Our Miss Maew (above right), a slum girl whose education we had sponsored for many years, completed an I.B. Degree from United World Colleges and then entered university in the US on full scholarship. This past May, Maew received her B.A. diploma (double major – International Development and Asian Studies, GPA – 3.3) from Clark University in Massachusetts. Her next goal, while she works here at Mercy, is a Master’s Degree in International Human Resources Management.
Kindergarten classes begin. Chaos reigns!
Our 23 Mercy Kindergartens opened for the new school year just a few weeks ago. (Introductory photo, top of page) Two new schools joined our Mercy roster, both in construction workers camp sites. Our total enrollment this year is 2,546.
We’ve seen the chaos of the first week of classes every year for the past 41 years, so we know what to expect and how to prepare: we arm our teachers with boxes of tissues as hundreds of school children, separated from their moms and grandmas for the very first time in their young lives, cry in terror as if their world has ended.
Then they get over it. By the second or third days, their cries turn into soft whimpers. By the end of the first week the school children feel confident that their moms will pick them up at the end of each school day. They have triumphed over their fears and now love going to school!
Starting around 8:30 every school day, we hear the children reciting their lessons – gorgeous renditions of the Thai and English ABCs, beautiful children’s songs, and ancient nursery rhymes reverberating throughout our Mercy Centre. These are just a few of the bursts of joy I mentioned earlier.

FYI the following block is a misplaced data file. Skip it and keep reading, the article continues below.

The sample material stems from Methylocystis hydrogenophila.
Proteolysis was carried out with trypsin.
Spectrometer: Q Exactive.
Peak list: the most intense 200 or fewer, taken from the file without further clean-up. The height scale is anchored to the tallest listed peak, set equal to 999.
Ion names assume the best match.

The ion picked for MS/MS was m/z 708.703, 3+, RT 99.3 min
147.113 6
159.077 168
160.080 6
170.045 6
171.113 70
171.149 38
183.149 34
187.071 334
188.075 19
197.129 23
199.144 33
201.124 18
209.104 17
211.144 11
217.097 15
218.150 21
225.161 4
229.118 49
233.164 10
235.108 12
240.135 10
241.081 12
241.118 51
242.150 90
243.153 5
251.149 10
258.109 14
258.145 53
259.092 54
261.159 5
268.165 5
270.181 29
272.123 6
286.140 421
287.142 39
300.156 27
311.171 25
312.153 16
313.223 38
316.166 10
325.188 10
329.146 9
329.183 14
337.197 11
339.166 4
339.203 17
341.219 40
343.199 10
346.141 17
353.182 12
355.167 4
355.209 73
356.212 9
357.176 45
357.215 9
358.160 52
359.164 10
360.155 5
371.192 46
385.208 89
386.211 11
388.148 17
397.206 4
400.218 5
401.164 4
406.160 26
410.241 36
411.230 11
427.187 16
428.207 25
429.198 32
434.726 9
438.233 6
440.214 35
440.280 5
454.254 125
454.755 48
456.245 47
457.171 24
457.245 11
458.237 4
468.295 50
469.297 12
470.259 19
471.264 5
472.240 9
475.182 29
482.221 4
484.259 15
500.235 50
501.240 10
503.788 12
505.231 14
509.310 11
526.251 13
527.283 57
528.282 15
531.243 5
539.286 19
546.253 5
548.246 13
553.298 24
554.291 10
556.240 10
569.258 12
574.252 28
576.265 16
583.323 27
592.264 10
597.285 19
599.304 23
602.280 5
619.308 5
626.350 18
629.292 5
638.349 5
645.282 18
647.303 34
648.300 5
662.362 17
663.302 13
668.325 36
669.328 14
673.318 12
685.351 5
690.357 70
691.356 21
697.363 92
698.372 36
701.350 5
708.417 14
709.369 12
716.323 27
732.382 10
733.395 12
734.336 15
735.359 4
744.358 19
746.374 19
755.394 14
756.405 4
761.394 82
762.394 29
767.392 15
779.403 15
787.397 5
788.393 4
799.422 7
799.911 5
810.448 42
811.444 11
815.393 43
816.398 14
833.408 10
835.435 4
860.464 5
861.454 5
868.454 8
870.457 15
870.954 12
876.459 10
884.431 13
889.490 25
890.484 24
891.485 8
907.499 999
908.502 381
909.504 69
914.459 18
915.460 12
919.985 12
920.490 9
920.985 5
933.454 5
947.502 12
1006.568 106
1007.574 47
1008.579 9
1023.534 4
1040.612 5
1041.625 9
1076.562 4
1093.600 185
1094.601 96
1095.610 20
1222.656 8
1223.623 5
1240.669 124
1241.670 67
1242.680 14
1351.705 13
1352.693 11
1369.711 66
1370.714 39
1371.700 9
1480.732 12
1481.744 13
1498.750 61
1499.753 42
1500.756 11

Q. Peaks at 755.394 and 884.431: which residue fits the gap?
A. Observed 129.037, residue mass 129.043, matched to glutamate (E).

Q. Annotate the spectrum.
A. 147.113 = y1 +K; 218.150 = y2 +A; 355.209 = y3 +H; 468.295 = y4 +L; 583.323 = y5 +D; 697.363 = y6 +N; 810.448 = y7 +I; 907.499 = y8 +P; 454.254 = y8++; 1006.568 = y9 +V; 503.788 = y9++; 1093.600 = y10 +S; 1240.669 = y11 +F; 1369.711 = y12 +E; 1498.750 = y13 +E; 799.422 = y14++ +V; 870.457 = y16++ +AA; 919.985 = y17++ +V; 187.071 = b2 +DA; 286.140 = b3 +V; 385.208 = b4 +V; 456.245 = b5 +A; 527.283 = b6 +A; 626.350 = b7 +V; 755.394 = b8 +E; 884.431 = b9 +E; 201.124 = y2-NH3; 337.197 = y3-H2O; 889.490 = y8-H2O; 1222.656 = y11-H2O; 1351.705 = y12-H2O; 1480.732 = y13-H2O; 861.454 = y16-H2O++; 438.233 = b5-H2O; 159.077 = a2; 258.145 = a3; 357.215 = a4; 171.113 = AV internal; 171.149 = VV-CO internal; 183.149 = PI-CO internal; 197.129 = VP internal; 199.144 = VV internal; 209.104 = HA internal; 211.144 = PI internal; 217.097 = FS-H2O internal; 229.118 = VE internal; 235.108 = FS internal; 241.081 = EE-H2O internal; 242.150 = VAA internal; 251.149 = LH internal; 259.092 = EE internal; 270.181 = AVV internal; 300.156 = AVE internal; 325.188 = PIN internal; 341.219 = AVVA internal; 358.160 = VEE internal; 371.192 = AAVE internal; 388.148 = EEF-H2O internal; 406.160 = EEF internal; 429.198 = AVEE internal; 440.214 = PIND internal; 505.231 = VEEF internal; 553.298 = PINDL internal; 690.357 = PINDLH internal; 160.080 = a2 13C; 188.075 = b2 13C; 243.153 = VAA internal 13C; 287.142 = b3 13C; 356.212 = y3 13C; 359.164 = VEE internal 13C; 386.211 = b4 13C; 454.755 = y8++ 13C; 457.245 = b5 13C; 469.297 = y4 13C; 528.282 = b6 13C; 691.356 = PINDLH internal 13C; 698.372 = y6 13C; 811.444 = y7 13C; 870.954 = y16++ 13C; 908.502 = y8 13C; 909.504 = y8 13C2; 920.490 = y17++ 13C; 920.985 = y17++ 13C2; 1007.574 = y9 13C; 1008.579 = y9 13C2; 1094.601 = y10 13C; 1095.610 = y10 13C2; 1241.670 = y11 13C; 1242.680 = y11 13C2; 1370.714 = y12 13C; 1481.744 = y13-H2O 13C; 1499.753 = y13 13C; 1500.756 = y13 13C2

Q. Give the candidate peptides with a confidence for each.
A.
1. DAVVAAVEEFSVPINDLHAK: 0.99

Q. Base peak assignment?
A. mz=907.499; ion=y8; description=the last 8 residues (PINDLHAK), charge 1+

Slum Youth Soccer Tournament:
Over 650 poor kids are playing soccer and over fifty teams are competing every Saturday and Sunday for the next six weeks on the cement pitch beside the slaughterhouse.
This is our14th (or maybe our 15th, we’ve lost count) Mercy Centre Klong Toey Slaughterhouse Youth Soccer Tournament.
Slum dads and old slum hands come by to cheer and mentor their children. Local gangsters and young toughs hang out on the sidelines and keep the playgrounds safe (photo, above right). Our referees, who have been refereeing these tournaments for the past twenty years, don’t just blow their whistles. They teach and mentor the kids, too, as each game is played out.
And the kids imitate their favorite footballers. Every player is a winner!
An Honor Beyond Belief
What does it mean to work and stand together with the poor? A friend and fellow Redemptorist asked me this question and recorded my reply in an interview linked below. It’s not easy to put in words but I tried to tell the truth:
Thank you, as always, for your friendship and support.
Narisaraporn Asipong builds a sense of belonging for Saphan Phut street kids
This article, focusing on one of our street social workers, was published in the Bangkok Post, Life Section, May 21, 2013
by Napamon Roongwitoo
The first thing that greets an outsider who steps into the small patch of garden under Saphan Phut (Memorial Bridge) is a strong stench of urine. Male underwear is strewn carelessly on the ground, while a toddler plays by himself - not in a crib, but in a battered foam box. There is no roof. There is no toilet. There is no furniture except for a few floor mats.
This is what 60 lives call home, and it is the only home they know.
Narisaraporn Asipong, known affectionately by her students as Khru Nang, has spent the majority of her time with these "homeless kids" for 12 years. With a determination to make a difference to society, she left her home in Si Sa Ket and travelled to Bangkok to join the Mercy Center, working as a volunteer teacher for street children around Saphan Phut.